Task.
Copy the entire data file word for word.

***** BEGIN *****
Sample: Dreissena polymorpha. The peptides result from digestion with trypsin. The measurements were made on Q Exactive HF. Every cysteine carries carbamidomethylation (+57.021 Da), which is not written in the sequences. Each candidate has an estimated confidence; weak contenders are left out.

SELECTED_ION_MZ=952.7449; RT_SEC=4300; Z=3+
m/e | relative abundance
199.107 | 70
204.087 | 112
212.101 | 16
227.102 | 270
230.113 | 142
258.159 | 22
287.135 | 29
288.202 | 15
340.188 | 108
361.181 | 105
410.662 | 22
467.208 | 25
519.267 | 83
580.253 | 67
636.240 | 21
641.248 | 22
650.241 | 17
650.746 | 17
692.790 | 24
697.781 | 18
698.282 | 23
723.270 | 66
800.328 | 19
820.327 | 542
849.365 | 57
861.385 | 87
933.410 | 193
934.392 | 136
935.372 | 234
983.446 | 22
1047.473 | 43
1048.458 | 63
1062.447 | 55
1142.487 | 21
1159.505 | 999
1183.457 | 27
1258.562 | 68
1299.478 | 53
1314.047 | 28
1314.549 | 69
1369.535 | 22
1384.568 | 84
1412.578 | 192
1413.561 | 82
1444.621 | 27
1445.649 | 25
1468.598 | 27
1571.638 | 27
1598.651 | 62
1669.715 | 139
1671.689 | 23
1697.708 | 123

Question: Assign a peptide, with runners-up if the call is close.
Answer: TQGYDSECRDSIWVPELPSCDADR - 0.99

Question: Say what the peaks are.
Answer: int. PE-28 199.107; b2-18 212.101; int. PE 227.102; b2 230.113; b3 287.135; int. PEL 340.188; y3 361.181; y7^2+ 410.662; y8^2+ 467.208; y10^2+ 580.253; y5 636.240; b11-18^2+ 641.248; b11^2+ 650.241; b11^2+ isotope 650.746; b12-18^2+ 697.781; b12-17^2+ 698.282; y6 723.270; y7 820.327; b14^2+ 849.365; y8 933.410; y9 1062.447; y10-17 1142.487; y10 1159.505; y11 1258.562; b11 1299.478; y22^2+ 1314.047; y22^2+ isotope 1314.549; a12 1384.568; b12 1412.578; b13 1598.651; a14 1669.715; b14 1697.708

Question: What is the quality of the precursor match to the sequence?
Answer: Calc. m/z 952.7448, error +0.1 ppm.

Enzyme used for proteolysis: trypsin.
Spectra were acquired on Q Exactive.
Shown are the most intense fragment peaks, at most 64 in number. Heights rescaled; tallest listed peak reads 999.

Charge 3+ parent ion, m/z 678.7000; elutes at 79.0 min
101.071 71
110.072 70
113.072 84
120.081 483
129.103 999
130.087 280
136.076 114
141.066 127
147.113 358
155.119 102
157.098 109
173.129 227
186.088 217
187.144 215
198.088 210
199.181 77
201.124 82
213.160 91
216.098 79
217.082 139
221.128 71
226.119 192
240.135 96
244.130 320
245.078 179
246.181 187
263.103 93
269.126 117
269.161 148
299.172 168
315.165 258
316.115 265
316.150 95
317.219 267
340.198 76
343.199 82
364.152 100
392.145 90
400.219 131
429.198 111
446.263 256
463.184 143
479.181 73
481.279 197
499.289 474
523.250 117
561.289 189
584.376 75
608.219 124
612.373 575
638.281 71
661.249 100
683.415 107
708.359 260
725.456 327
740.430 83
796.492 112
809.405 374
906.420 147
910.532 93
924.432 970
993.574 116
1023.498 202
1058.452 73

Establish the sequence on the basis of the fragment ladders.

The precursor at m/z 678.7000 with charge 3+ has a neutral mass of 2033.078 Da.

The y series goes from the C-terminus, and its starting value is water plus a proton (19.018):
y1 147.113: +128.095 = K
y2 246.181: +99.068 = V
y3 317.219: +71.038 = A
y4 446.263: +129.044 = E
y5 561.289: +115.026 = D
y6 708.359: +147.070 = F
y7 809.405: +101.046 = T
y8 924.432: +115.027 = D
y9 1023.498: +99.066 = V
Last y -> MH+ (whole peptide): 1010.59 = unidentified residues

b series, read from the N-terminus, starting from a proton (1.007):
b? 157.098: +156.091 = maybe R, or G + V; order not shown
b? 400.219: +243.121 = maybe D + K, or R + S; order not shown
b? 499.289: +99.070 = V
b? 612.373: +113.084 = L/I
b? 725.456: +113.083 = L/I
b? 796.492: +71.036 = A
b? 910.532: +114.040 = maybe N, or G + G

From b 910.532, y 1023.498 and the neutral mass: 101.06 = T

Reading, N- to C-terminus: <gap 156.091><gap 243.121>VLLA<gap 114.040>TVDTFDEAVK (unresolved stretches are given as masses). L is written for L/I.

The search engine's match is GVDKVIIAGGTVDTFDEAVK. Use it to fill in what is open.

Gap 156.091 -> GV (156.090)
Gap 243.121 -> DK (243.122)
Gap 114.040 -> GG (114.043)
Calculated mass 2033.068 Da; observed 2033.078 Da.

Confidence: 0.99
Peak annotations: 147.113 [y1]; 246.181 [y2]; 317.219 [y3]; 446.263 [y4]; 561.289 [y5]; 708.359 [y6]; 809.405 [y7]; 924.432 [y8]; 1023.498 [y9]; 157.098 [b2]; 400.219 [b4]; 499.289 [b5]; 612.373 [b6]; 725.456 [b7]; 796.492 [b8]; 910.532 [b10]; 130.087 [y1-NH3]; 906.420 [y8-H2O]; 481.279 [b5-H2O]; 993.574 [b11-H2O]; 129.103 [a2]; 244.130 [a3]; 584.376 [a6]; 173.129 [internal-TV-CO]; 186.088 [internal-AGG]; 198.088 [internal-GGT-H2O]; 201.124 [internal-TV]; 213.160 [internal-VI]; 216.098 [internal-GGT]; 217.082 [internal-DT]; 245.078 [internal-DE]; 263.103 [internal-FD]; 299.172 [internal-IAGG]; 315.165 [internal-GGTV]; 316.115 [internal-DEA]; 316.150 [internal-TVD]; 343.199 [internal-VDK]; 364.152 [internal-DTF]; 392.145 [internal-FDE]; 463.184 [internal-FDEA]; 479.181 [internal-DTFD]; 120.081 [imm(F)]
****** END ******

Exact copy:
Sample: Dreissena polymorpha. The peptides result from digestion with trypsin. The measurements were made on Q Exactive HF. Every cysteine carries carbamidomethylation (+57.021 Da), which is not written in the sequences. Each candidate has an estimated confidence; weak contenders are left out.

SELECTED_ION_MZ=952.7449; RT_SEC=4300; Z=3+
m/e | relative abundance
199.107 | 70
204.087 | 112
212.101 | 16
227.102 | 270
230.113 | 142
258.159 | 22
287.135 | 29
288.202 | 15
340.188 | 108
361.181 | 105
410.662 | 22
467.208 | 25
519.267 | 83
580.253 | 67
636.240 | 21
641.248 | 22
650.241 | 17
650.746 | 17
692.790 | 24
697.781 | 18
698.282 | 23
723.270 | 66
800.328 | 19
820.327 | 542
849.365 | 57
861.385 | 87
933.410 | 193
934.392 | 136
935.372 | 234
983.446 | 22
1047.473 | 43
1048.458 | 63
1062.447 | 55
1142.487 | 21
1159.505 | 999
1183.457 | 27
1258.562 | 68
1299.478 | 53
1314.047 | 28
1314.549 | 69
1369.535 | 22
1384.568 | 84
1412.578 | 192
1413.561 | 82
1444.621 | 27
1445.649 | 25
1468.598 | 27
1571.638 | 27
1598.651 | 62
1669.715 | 139
1671.689 | 23
1697.708 | 123

Question: Assign a peptide, with runners-up if the call is close.
Answer: TQGYDSECRDSIWVPELPSCDADR - 0.99

Question: Say what the peaks are.
Answer: int. PE-28 199.107; b2-18 212.101; int. PE 227.102; b2 230.113; b3 287.135; int. PEL 340.188; y3 361.181; y7^2+ 410.662; y8^2+ 467.208; y10^2+ 580.253; y5 636.240; b11-18^2+ 641.248; b11^2+ 650.241; b11^2+ isotope 650.746; b12-18^2+ 697.781; b12-17^2+ 698.282; y6 723.270; y7 820.327; b14^2+ 849.365; y8 933.410; y9 1062.447; y10-17 1142.487; y10 1159.505; y11 1258.562; b11 1299.478; y22^2+ 1314.047; y22^2+ isotope 1314.549; a12 1384.568; b12 1412.578; b13 1598.651; a14 1669.715; b14 1697.708

Question: What is the quality of the precursor match to the sequence?
Answer: Calc. m/z 952.7448, error +0.1 ppm.

Enzyme used for proteolysis: trypsin.
Spectra were acquired on Q Exactive.
Shown are the most intense fragment peaks, at most 64 in number. Heights rescaled; tallest listed peak reads 999.

Charge 3+ parent ion, m/z 678.7000; elutes at 79.0 min
101.071 71
110.072 70
113.072 84
120.081 483
129.103 999
130.087 280
136.076 114
141.066 127
147.113 358
155.119 102
157.098 109
173.129 227
186.088 217
187.144 215
198.088 210
199.181 77
201.124 82
213.160 91
216.098 79
217.082 139
221.128 71
226.119 192
240.135 96
244.130 320
245.078 179
246.181 187
263.103 93
269.126 117
269.161 148
299.172 168
315.165 258
316.115 265
316.150 95
317.219 267
340.198 76
343.199 82
364.152 100
392.145 90
400.219 131
429.198 111
446.263 256
463.184 143
479.181 73
481.279 197
499.289 474
523.250 117
561.289 189
584.376 75
608.219 124
612.373 575
638.281 71
661.249 100
683.415 107
708.359 260
725.456 327
740.430 83
796.492 112
809.405 374
906.420 147
910.532 93
924.432 970
993.574 116
1023.498 202
1058.452 73

Establish the sequence on the basis of the fragment ladders.

The precursor at m/z 678.7000 with charge 3+ has a neutral mass of 2033.078 Da.

The y series goes from the C-terminus, and its starting value is water plus a proton (19.018):
y1 147.113: +128.095 = K
y2 246.181: +99.068 = V
y3 317.219: +71.038 = A
y4 446.263: +129.044 = E
y5 561.289: +115.026 = D
y6 708.359: +147.070 = F
y7 809.405: +101.046 = T
y8 924.432: +115.027 = D
y9 1023.498: +99.066 = V
Last y -> MH+ (whole peptide): 1010.59 = unidentified residues

b series, read from the N-terminus, starting from a proton (1.007):
b? 157.098: +156.091 = maybe R, or G + V; order not shown
b? 400.219: +243.121 = maybe D + K, or R + S; order not shown
b? 499.289: +99.070 = V
b? 612.373: +113.084 = L/I
b? 725.456: +113.083 = L/I
b? 796.492: +71.036 = A
b? 910.532: +114.040 = maybe N, or G + G

From b 910.532, y 1023.498 and the neutral mass: 101.06 = T

Reading, N- to C-terminus: <gap 156.091><gap 243.121>VLLA<gap 114.040>TVDTFDEAVK (unresolved stretches are given as masses). L is written for L/I.

The search engine's match is GVDKVIIAGGTVDTFDEAVK. Use it to fill in what is open.

Gap 156.091 -> GV (156.090)
Gap 243.121 -> DK (243.122)
Gap 114.040 -> GG (114.043)
Calculated mass 2033.068 Da; observed 2033.078 Da.

Confidence: 0.99
Peak annotations: 147.113 [y1]; 246.181 [y2]; 317.219 [y3]; 446.263 [y4]; 561.289 [y5]; 708.359 [y6]; 809.405 [y7]; 924.432 [y8]; 1023.498 [y9]; 157.098 [b2]; 400.219 [b4]; 499.289 [b5]; 612.373 [b6]; 725.456 [b7]; 796.492 [b8]; 910.532 [b10]; 130.087 [y1-NH3]; 906.420 [y8-H2O]; 481.279 [b5-H2O]; 993.574 [b11-H2O]; 129.103 [a2]; 244.130 [a3]; 584.376 [a6]; 173.129 [internal-TV-CO]; 186.088 [internal-AGG]; 198.088 [internal-GGT-H2O]; 201.124 [internal-TV]; 213.160 [internal-VI]; 216.098 [internal-GGT]; 217.082 [internal-DT]; 245.078 [internal-DE]; 263.103 [internal-FD]; 299.172 [internal-IAGG]; 315.165 [internal-GGTV]; 316.115 [internal-DEA]; 316.150 [internal-TVD]; 343.199 [internal-VDK]; 364.152 [internal-DTF]; 392.145 [internal-FDE]; 463.184 [internal-FDEA]; 479.181 [internal-DTFD]; 120.081 [imm(F)]